Natural killer (NK) cells are a vital component of the innate immune response to virus-infected cells. It is important to understand the ability of NK cells to recognize and lyse HIV-1 infected cells because identifying any aberrancy in NK cell function against HIV-infected cells could potentially lead to therapies that would enhance their cytolytic activity. There is a need to use HIV-infected primary T-cell blasts as target cells rather then infected-T-cell lines in the cytotoxicity assays. T-cell lines, even without infection, are quite susceptible to NK cell lysis. Furthermore, it is necessary to use autologous primary cells to prevent major histocompatibility complex class I mismatches between the target and effector cell that will result in lysis. Early studies evaluating NK cell cytolytic responses to primary HIV-infected cells failed to show significant killing of the infected cells 1,2. However, using HIV-1 infected primary T-cells as target cells in NK cell functional assays has been difficult due the presence of contaminating uninfected cells 3. This inconsistent infected cell to uninfected cell ratio will result in variation in NK cell killing between samples that may not be due to variability in donor NK cell function. Thus, it would be beneficial to work with a purified infected cell population in order to standardize the effector to target cell ratios between experiments 3,4. Here we demonstrate the isolation of a highly purified population of HIV-1 infected cells by taking advantage of HIV-1's ability to down-modulate CD4 on infected cells and the availability of commercial kits to remove dead or dying cells 3-6. The purified infected primary T-cell blasts can then be used as targets in either a degranulation or cytotoxic assay with purified NK cells as the effector population 5-7. Use of NK cells as effectors in a degranulation assay evaluates the ability of an NK cell to release the lytic contents of specialized lysosomes 8 called "cytolytic granules". By staining with a fluorochrome conjugated antibody against CD107a, a lysosomal membrane protein that becomes expressed on the NK cell surface when the cytolytic granules fuse to the plasma membrane, we can determine what percentage of NK cells degranulate in response to target cell recognition. Alternatively, NK cell lytic activity can be evaluated in a cytotoxic assay that allows for the determination of the percentage of target cells lysed by release of 51Cr from within the target cell in the presence of NK cells.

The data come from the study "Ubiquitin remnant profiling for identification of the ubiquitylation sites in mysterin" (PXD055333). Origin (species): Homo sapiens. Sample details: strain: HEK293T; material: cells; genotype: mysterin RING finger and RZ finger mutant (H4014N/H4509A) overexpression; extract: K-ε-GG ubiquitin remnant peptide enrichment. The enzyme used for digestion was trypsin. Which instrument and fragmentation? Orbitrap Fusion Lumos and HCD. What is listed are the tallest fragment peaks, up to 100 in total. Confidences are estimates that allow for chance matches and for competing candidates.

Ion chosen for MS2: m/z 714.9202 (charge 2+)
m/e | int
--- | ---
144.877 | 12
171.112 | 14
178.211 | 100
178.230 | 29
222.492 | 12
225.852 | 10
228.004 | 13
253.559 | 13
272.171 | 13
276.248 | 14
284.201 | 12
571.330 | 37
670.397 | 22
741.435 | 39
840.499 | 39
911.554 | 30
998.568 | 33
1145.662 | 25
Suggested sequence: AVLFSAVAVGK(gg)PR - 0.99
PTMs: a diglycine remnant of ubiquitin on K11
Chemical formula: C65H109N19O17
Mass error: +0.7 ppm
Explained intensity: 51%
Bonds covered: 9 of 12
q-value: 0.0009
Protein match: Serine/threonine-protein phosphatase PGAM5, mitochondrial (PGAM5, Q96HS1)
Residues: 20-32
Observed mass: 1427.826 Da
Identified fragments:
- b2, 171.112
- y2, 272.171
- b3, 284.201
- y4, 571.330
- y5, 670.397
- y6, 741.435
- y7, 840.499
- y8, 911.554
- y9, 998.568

21 Related JoVE Articles!
Peptide-based Identification of Functional Motifs and their Binding Partners
Institutions: Morehouse School of Medicine, Institute for Systems Biology, Universiti Sains Malaysia.
Specific short peptides derived from motifs found in full-length proteins, in our case HIV-1 Nef, not only retain their biological function, but can also competitively inhibit the function of the full-length protein. A set of 20 Nef scanning peptides, 20 amino acids in length with each overlapping 10 amino acids of its neighbor, were used to identify motifs in Nef responsible for its induction of apoptosis. Peptides containing these apoptotic motifs induced apoptosis at levels comparable to the full-length Nef protein. A second peptide, derived from the Secretion Modification Region (SMR) of Nef, retained the ability to interact with cellular proteins involved in Nef's secretion in exosomes (exNef). This SMRwt peptide was used as the "bait" protein in co-immunoprecipitation experiments to isolate cellular proteins that bind specifically to Nef's SMR motif. Protein transfection and antibody inhibition was used to physically disrupt the interaction between Nef and mortalin, one of the isolated SMR-binding proteins, and the effect was measured with a fluorescent-based exNef secretion assay. The SMRwt peptide's ability to outcompete full-length Nef for cellular proteins that bind the SMR motif, make it the first inhibitor of exNef secretion. Thus, by employing the techniques described here, which utilize the unique properties of specific short peptides derived from motifs found in full-length proteins, one may accelerate the identification of functional motifs in proteins and the development of peptide-based inhibitors of pathogenic functions.
Virology, Issue 76, Biochemistry, Immunology, Infection, Infectious Diseases, Molecular Biology, Medicine, Genetics, Microbiology, Genomics, Proteins, Exosomes, HIV, Peptides, Exocytosis, protein trafficking, secretion, HIV-1, Nef, Secretion Modification Region, SMR, peptide, AIDS, assay
Protein WISDOM: A Workbench for In silico De novo Design of BioMolecules
Institutions: Princeton University.
The aim of de novo